Sudden weight gain — or loss
A lot of us struggle with our weight, and weight will naturally fluctuate over time — gaining and losing a few pounds over the course of a year or even a few months doesn’t mean anything. Sudden weight changes are unusual, however. It’s easy to assume a sudden drop is the result of an accidentally healthier diet, or a sudden spike the result of a lazy few weeks filled with pizza and naps, but if your weight changes continue, it could be a sign of a larger health issue.
Bruises are a fact of life, and they become more common as we get older. Usually we know exactly why we suddenly have a bruise, but if you start to notice bruises appearing out of nowhere, or if you get bruises that don’t fade normally, it could be a sign of an infection or even the early stages of leukemia, which often first presents without any noticeable symptoms.
We put our hair through a lot. Whatever your gender, lifestyle, or age, we expect our hair to suffer hats, product, frequent washing, and endlessly styling without complaint. Sometimes our hair does, in fact, complain, resulting in split ends and other problems. But if you notice that your hair is brittle, breaks easily, and/or falls out easily, without a styling-related reason, it could be a sign of a nutrient deficiency. That might be easily correctable with a better diet or supplements, but if left unchecked it could have some serious consequences.
Ridges on your nails
Look at your fingernails. Are there raised ridges on them? White lines? Do they break easily? There’s a chance this indicates a serious health problem, although it’s more likely a nutrient deficiency — you might need more iron, zinc, vitamin A, or something else. Check with your doctor to rule out anything serious, then look into overhauling your diet.
Bleeding after brushing
It’s amazing how many people brush their teeth, see some blood in the sink, and then go merrily on their way. Blood outside the body is never a good sign, though you might see some bleeding if you brush particularly hard or if you just had your teeth cleaned at the dentist earlier in the day. But if you start seeing blood every time you brush, be concerned. It could be a sign of periodontal disease — which can develop into a life-threatening infection if left untreated.
A lot of people snore. And a lot of people suffer through their nightly performances in grim silence. But when we realise that we snore we tend to seek treatment for the symptom — nose plugs, elevated pillows, separate bedrooms, divorce — instead of asking ourselves why we’re snoring. And the answer could be serious: Snoring is associated with heart disease, and usually means you’re also experiencing sleep apnea, which means you stop breathing for as long as a minute multiple times every night. Time to get that checked out.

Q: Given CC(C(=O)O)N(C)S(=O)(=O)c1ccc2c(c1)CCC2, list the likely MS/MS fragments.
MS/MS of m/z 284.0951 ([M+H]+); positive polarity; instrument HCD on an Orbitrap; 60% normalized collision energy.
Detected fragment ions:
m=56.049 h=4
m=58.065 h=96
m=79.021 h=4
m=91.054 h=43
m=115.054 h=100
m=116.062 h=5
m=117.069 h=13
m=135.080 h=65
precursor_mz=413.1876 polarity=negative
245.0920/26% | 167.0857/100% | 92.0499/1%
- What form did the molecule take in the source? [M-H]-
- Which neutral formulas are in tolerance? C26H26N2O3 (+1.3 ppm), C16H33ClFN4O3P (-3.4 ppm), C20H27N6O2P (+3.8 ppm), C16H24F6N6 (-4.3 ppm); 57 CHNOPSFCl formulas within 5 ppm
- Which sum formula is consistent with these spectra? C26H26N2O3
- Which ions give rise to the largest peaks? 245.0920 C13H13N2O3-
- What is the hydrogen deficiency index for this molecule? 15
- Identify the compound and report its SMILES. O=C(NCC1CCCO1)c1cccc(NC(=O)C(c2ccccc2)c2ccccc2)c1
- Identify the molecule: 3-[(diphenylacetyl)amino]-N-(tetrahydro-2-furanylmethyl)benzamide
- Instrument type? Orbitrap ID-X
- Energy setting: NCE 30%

Men don’t like to talk about erectile dysfunction, but it happens to a lot of them. Many times, ED has a psychological component, and it’s also often rooted in exhaustion, but it’s a mistake to assume it’s a temporary problem that a good night’s sleep or a vacation — or a little blue pill — can cure. ED could be a sign of developing heart disease, as a weakened heart simply can’t pump the blood necessary for an erection.
If your eyes aren’t producing enough tears, they get dried out. It’s an uncomfortable sensation that can be temporarily soothed with topical treatments like eye drops. The occasional dry eye could be due to environmental conditions or a late night out, but if it’s a chronic experience it could indicate a hepatitis C infection. It’s actually a very common symptom in people dealing with the disease.
Got a minor injury that just won’t heal? Most of the time a wound that won’t heal or that takes a long time to resolve is a sign of bad circulation — your body’s not getting enough blood to the skin. That in turn is usually a bad sign for you in general — it could be caused by a wide range of things, including diabetes or heart failure. If you have a wound that won’t heal after several weeks, consult your doctor to see what’s going on.